Posted tagged ‘Open University’

Open and shut?

March 26, 2018

People of my generation, and perhaps of my night time tendency to be awake, will probably have memories of the Open University as a provider of sometimes rather dry lectures on this and that academic subject in the late hours, occasionally with rather dodgy background sets. I was never an Open University student, but I watched a lot of Open University programmes on the BBC.

But for many people, the Open University was not something so casual. It was a key part of the then government’s drive to democratise education and create a more productive economy, with Prime Minister Harold Wilson as the key driver of this policy. Generations of students, many of whom would previously have had little opportunity to get a university degree, were now able to avail of higher education in conditions they could manage.

Now it appears that all of that may be at risk. As part of a major cost-cutting exercise to ensure the institution has a sustainable business model, measures are being taken which, according to some staff, will leave the OU as a digital online provider of higher education. Significant faculty dissent is being expressed, and some have asked whether the institution as a whole may now be vulnerable.

I have no standing to express a view on the rights and wrongs of current measures proposed in the OU. But I can say that the Open University pioneered an approach to higher education that has been of immense social and pedagogical importance, and that while the university system as a whole has changed enormously since 1969, the OU is still a vital part of it. Indeed the model has been copied elsewhere, as in the case for example of the University of South Africa (UNISA), which like the OU has gained an international footprint.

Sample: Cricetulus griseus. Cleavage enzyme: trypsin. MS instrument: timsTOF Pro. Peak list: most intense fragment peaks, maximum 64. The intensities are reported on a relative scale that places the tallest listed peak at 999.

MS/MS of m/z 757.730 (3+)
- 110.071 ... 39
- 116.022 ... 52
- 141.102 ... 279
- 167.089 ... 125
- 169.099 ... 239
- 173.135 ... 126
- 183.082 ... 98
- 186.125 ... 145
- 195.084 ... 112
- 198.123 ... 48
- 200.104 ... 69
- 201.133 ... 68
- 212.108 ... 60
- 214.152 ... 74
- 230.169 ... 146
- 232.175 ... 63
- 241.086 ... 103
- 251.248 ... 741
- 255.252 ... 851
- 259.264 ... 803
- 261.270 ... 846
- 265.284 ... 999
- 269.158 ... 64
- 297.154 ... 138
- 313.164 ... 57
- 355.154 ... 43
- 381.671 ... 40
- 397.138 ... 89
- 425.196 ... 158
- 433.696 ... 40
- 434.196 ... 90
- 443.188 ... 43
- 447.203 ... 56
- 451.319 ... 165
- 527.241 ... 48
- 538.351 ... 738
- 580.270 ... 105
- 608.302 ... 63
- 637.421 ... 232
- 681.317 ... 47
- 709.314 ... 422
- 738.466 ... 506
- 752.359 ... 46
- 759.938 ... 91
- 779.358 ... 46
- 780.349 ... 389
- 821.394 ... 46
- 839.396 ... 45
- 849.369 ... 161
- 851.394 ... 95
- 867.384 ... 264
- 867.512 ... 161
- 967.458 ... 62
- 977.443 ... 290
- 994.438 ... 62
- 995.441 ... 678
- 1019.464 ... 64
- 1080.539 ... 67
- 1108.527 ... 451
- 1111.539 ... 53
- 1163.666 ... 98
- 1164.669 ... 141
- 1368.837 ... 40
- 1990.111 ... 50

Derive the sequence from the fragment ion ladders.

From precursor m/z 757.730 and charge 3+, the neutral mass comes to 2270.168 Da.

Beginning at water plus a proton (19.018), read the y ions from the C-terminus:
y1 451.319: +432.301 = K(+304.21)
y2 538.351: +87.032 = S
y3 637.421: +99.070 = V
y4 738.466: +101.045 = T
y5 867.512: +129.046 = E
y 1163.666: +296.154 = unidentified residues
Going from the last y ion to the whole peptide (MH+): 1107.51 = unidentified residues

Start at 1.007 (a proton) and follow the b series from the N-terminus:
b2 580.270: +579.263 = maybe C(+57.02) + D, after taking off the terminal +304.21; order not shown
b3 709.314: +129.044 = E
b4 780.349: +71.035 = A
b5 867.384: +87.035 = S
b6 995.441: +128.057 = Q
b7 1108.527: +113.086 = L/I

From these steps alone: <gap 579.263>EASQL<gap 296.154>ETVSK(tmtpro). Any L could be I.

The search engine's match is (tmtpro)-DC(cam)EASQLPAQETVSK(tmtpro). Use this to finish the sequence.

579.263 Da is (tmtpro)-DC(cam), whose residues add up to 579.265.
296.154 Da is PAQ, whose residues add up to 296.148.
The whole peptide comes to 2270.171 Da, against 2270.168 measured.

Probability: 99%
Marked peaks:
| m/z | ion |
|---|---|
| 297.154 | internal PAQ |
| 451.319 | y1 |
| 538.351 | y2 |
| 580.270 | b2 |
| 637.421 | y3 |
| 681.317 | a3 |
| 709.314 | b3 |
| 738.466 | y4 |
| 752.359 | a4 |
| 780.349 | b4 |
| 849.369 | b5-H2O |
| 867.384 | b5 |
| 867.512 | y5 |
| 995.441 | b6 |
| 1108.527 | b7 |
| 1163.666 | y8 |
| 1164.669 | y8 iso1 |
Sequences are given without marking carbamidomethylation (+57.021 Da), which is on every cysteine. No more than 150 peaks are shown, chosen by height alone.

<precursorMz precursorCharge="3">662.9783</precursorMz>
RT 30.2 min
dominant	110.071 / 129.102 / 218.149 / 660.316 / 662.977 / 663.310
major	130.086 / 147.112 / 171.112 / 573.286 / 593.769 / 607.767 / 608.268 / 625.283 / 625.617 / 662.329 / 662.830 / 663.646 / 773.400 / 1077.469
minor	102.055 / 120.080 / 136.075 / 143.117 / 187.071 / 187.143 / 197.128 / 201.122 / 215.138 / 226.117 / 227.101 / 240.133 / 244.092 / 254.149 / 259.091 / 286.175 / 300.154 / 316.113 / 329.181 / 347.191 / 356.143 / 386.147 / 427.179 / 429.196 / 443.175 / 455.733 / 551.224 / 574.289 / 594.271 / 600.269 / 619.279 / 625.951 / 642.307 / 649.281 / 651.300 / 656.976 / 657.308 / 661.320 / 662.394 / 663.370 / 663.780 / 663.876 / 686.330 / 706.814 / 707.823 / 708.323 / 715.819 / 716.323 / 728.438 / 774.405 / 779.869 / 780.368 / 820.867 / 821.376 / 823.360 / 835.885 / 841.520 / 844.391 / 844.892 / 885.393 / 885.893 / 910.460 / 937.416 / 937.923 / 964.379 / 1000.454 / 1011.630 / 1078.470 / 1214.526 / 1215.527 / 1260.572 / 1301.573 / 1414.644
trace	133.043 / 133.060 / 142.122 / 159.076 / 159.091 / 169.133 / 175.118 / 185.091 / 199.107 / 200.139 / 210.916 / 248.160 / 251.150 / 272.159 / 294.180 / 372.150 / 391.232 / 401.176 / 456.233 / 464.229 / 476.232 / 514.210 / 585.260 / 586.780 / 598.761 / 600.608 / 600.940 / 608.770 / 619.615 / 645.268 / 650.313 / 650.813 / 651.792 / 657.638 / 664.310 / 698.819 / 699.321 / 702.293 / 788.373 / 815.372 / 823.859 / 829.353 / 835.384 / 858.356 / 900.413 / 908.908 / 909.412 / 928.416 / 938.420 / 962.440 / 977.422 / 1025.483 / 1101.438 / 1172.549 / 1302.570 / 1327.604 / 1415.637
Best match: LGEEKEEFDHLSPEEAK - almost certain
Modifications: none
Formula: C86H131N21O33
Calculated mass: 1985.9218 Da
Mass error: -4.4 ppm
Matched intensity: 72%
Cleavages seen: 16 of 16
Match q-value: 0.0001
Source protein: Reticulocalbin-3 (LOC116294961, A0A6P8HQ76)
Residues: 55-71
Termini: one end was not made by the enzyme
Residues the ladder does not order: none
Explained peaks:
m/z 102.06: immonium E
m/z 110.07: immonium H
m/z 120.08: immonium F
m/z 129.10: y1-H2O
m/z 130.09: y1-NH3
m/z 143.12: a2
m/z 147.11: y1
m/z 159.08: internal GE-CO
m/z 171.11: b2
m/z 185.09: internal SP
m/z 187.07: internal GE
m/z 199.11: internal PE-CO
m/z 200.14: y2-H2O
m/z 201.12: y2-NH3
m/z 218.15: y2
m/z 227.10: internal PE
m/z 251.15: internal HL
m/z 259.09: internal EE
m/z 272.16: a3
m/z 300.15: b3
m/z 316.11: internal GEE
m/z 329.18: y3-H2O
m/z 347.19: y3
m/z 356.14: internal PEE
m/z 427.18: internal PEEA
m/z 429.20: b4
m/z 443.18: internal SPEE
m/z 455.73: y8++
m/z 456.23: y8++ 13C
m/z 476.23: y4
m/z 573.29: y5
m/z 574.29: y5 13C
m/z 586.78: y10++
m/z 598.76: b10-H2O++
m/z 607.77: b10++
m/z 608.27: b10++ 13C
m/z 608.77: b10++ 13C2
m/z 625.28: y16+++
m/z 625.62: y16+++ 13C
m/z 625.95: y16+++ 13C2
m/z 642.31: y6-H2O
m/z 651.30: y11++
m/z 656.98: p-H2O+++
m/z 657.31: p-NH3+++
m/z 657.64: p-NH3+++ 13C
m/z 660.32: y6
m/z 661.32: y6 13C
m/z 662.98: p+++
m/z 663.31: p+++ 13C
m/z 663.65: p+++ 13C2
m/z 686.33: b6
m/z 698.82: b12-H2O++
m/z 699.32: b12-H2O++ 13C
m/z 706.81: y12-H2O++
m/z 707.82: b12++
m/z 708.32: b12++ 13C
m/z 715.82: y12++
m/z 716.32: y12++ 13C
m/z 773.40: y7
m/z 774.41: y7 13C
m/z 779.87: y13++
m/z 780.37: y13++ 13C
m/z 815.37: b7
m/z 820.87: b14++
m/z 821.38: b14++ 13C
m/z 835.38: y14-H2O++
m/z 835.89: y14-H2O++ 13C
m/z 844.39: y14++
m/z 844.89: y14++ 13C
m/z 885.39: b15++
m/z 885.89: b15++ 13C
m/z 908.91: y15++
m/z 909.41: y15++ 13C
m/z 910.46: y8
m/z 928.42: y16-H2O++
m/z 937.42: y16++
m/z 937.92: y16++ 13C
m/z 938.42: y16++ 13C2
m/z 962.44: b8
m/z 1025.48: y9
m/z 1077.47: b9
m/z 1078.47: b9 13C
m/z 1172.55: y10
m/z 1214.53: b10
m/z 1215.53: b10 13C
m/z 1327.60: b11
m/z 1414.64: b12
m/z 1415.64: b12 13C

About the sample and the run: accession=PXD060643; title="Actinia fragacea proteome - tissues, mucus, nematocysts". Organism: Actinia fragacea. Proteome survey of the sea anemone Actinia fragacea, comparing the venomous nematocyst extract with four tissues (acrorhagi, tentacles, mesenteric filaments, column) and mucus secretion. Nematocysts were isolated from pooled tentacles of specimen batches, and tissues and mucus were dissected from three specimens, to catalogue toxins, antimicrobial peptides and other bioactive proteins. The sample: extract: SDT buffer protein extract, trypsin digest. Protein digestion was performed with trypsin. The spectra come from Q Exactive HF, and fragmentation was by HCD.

It is of real importance that the Open University continues to exist and to thrive.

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A new direction for higher education?

July 10, 2010

If you want to learn something at a higher education level but don’t have the time, inclination or money to apply to a university, then you could do worse than head for iTunes and enter ‘iTunes U’ (you’ll find it at the lower left corner of the windows inside the iTunes store). Here you can download and study amazing subjects, generally for free. For example, one course I have just enjoyed is Art and Art History offered by Oakland University in Michigan. Next I am thinking about doing a course in DNA offered by Britain’s Open University.

In fact, the Open University has been a particular success story on iTunes U. Its portfolio there has now recorded more than 20 million downloads. Some of these are not necessarily advanced intellectual programmes – the most popular is, apparently, beginner’s French – but nevertheless the OU’s success shows that higher education is now reaching a target population by all sorts of unexpected ways. For many of those in universities the assumption still is that most of our customers want to do whatever they need to do in order to get a formal qualification. But we must be open to the reality that many just want to learn, and we must welcome this.

This, too, is another way in which the nature, purpose and methodology of higher education is changing, and changing fast. We need to ensure that we are part of this movement.